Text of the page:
Humanity still reveres these people, not due to their violent character, but because they can force people to do things by the power of their leader’s will. That may have been the case with Nimrod?
Doug Petrovich: Sure, with your example about Herod the Great — that’s perfect. He’s still called Herod the Great by us today. Herod was not great because he was a spiritual leader in Israel guiding people to the Messiah who was about to come. Instead, he did just the opposite. Herod elevated himself and considered himself to be great. All of his building projects merely reflected his own desire for personal glory, a glorified name, and a great reputation.
Tim Moore: Also following in the footsteps of Nimrod, as you described, Herod was a great slaughterer of the innocent. When Jesus was born, Herod became so outraged that a new king had come threatening his kingship that he slaughtered all of the youngest male children in the region of Bethlehem. And, later at his death, Herod even commanded that people were to be killed so there would be some sort of mourning in the land, because he knew that most people would never mourn him personally.
Doug Petrovich: Yes, Herod essentially followed in the footsteps of Nimrod. Nimrod provides the model for any ancient Near Eastern king who elevated himself for the purpose of being revered throughout his kingdom, to advance his kingdom even further, and to have all peoples know of his glory. Well, that’s a pretty bad model! That’s not how Jesus came, is it? He came as the King of kings, and yet, He came as a servant to all.
Tim Moore: Too often today we have been witnessing numerous dictators and misguided elected leaders, even in the democratic parts of the world, attempting to push themselves onto their people as being worthy of reverence and respect. They long for the honor and glory due God, but they don’t give any glory to God.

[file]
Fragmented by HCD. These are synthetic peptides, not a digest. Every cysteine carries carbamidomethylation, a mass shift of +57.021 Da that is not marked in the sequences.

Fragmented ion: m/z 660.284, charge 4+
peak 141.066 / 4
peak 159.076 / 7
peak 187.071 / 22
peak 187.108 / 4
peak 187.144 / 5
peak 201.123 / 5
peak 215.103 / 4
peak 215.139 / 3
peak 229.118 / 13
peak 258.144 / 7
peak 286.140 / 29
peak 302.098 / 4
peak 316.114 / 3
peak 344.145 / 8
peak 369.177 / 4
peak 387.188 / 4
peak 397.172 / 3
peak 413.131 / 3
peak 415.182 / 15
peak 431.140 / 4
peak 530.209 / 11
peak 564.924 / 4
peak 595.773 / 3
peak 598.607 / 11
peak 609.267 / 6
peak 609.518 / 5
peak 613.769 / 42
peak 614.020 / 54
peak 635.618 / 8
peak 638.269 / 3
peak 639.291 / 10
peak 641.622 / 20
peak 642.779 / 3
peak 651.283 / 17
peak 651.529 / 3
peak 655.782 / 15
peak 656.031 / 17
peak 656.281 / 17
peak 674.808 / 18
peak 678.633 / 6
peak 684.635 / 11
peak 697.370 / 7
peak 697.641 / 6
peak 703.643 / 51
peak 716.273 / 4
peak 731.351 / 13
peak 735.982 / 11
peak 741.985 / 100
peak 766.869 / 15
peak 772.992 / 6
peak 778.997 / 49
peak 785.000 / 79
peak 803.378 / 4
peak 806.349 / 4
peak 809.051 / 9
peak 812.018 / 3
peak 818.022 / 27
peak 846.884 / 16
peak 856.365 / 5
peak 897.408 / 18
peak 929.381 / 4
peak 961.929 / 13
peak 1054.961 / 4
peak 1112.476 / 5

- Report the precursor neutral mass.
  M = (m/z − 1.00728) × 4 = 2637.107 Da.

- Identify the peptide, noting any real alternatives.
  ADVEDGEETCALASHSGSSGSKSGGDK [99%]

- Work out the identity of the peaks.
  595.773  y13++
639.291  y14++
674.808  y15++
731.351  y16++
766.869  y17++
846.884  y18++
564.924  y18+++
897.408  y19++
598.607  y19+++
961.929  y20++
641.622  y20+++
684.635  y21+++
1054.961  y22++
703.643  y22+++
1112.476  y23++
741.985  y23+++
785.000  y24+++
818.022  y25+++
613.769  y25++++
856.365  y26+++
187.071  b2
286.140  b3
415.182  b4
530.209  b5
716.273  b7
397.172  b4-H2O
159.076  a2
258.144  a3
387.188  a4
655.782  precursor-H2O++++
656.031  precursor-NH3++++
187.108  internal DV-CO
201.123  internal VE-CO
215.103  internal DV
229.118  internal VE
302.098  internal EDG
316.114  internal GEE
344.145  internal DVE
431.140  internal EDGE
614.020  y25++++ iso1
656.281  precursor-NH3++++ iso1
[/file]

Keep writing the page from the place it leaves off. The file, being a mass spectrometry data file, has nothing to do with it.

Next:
Tim Moore: What is the lesson to be learned from Nimrod? How can we learn from the life of Nimrod, from Herod the Great, and from other supposed leaders who aspire to accomplish something incredible but never give God the glory?
Doug Petrovich: Very few of us are ever going to be kings, presidents, or prime ministers. So, we are never going to have a position that’s elevated high in the public’s eye. But, still, many of us hold positions of leadership. So, we must question ourselves about just how we are dealing with the people who are under our influence. Whether you have authority on a job, in the neighborhood, or in the church — wherever you may be — we must self-check how we are treating those whom God has put under our care and for whom we are responsible. If we are the kind of leaders who don’t elevate ourselves, never make it about personal glory, and don’t make it about our own egos, then we have the opportunity to be like Jesus. We should model Christ by placing ourselves below all others. Why? Because we value them as more important than ourselves. That’s what the Apostle Paul in Philippians 2 advised Christians that we need to do, and that will make God happy.
Tim Moore: That advice pertains even in the closest of relationships — between a husband and wife. Paul told us that husbands should love their wives as Christ loves the Church.
This relationship of being submissive between one and another models servant leadership by modeling Christ in the way that we serve and honor others. In doing so, we point all glory to God Himself.